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  1. Member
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    I'm encoding movies with Staxrip and there's a pause option that I use when I need to use my pc.
    I noticed that it slow down the encode when I resume but I can live with that.

    My question is:


    Can it cause glitches in the encode or is it 100% safe to use? for how long ?

    thank you
    JVC X550R 4K/HDR/WCG - DENON X2300W 5.1.2 DTS-X/ATMOS - Klipsch Reference Series R-26F, R-25C, R-10S - SAMSUNG K8500 UHD player - GTX1070, i7 HTPC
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  2. Dinosaur Supervisor KarMa's Avatar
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    Probably not as safe as just not pausing it but you should be fine, as long as the unencoded frames still in RAM don't get removed along with other temporary encoding data. But them again I have no real experience with the pause button in staxrip.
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  3. I don't use Staxrip but I've used other programs and never had problems pausing encodes. Except when the input or output was on a network connection and the connection was lost (one of the computers went to sleep).

    But why pause? You can just run the process at low (idle) priority and you won't even notice it's running in the background.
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  4. Member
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    ok thank you guys.

    I'll try at low priority.
    JVC X550R 4K/HDR/WCG - DENON X2300W 5.1.2 DTS-X/ATMOS - Klipsch Reference Series R-26F, R-25C, R-10S - SAMSUNG K8500 UHD player - GTX1070, i7 HTPC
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  5. Dinosaur Supervisor KarMa's Avatar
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    Or just run it on fewer cores, in Windows 7 taskmanager it's called "set affinity". I regularly drop cores working on an encoding if I need them for something else.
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  6. I prefer to use low priority. A a process running at idle priority only gets CPU time when no other process wants it. If you're browsing the internet and the browser only uses 10 percent of the CPU, the encoder gets the other 90. If the browser suddenly needs 90 percent it gets it, the encoder gets the other 10.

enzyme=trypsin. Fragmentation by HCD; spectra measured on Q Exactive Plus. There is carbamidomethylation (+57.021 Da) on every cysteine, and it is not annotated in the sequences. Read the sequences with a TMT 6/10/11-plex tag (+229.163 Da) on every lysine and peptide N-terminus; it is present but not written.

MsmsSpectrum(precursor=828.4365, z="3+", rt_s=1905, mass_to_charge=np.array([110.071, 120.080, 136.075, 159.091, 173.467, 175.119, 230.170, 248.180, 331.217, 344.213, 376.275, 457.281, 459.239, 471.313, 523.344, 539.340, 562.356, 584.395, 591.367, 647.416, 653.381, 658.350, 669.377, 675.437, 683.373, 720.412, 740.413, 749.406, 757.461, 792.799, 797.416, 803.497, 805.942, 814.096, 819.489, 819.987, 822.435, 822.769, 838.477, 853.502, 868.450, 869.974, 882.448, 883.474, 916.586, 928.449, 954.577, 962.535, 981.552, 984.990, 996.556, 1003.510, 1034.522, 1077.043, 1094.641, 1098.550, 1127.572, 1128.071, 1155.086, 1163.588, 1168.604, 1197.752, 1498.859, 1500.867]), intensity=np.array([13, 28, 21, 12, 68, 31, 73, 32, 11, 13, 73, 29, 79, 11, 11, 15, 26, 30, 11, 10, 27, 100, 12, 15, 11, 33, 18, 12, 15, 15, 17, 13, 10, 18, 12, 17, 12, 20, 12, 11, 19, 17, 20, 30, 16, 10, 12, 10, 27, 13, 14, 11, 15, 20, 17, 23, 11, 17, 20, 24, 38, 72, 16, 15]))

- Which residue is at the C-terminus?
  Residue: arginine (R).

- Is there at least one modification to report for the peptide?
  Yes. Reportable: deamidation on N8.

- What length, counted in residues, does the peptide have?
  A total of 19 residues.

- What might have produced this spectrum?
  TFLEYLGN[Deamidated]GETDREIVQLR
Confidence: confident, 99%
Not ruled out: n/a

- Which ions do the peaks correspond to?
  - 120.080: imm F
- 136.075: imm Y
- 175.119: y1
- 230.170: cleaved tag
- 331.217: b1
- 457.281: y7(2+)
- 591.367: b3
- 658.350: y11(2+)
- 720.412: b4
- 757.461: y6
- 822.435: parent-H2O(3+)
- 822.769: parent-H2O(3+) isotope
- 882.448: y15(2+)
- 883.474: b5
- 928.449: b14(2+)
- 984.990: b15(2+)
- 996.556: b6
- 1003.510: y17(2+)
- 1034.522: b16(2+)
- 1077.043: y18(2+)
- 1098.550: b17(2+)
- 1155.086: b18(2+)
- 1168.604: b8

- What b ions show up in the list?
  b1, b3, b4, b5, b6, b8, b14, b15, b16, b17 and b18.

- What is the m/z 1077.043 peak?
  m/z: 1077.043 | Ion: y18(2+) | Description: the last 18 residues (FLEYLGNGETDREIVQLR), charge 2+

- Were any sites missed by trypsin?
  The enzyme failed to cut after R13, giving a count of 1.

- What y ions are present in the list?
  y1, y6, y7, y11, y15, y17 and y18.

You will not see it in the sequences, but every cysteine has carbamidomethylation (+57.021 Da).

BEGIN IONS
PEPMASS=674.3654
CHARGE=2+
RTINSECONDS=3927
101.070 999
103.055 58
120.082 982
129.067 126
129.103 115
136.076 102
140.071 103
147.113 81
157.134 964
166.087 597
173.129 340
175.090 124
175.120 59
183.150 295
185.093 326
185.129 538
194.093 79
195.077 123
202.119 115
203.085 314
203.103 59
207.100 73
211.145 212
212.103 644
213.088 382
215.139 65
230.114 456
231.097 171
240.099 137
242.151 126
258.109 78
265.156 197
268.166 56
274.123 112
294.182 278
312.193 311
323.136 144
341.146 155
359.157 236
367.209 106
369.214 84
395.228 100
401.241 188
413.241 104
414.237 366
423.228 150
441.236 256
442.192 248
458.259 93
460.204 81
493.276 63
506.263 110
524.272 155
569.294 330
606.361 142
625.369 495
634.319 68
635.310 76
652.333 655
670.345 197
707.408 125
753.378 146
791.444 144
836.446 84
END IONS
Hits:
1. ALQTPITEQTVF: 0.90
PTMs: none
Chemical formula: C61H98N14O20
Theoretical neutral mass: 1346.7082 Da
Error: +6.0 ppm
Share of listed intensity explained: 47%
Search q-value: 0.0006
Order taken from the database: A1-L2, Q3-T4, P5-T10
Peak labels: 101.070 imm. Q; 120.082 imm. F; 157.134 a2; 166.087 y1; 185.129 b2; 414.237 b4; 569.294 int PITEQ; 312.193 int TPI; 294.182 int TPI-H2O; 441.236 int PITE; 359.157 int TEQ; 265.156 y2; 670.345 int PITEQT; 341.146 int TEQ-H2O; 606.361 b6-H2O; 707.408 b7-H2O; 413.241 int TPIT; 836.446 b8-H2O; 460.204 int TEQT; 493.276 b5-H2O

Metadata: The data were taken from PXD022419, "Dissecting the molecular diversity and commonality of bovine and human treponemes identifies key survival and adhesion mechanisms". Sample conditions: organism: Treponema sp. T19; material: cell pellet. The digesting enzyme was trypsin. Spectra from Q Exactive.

Affinity (or otherwise limiting the number of cores used) is good if you want to keep temperatures low.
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  7. Dinosaur Supervisor KarMa's Avatar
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    Originally Posted by jagabo View Post
    I prefer to use low priority. A a process running at idle priority only gets CPU time when no other process wants it. If you're browsing the internet and the browser only uses 10 percent of the CPU, the encoder gets the other 90. If the browser suddenly needs 90 percent it gets it, the encoder gets the other 10.
    Not always the case in my experience, and all my encodings get lowest priority automatically anyway (set that way in megui). For basic browsing, lowest priority is enough. . But lets say I start gaming then it starts to have a noticeable effect even though CPU usage never goes above 70-80% for most my games. I help to resolve this by assigning fewer cores.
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  8. I was going to mention that realtime processes may benefit from limiting cores of background processes. The scheduler has a granularity (20 ms?) so the lag in switching to the higher proirity process may be noticeable in something like a game.
    Last edited by jagabo; 15th Feb 2018 at 21:06.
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  9. Memory management is also important and directly affecting perceived speed of computer. With insufficient amount of memory OS is forced to use swap and this is perceived as unresponsive computer. So not only task priority but also physical memory available counts.
    OP may try to test Process Explorer - it allow to pause process forcibly.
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  10. Video Restorer lordsmurf's Avatar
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    I've had it go both ways.

    In fact, multi-tasking has always been an issue, sometimes video encode corruption happens.

    Best advice: when encoding, let the computer alone.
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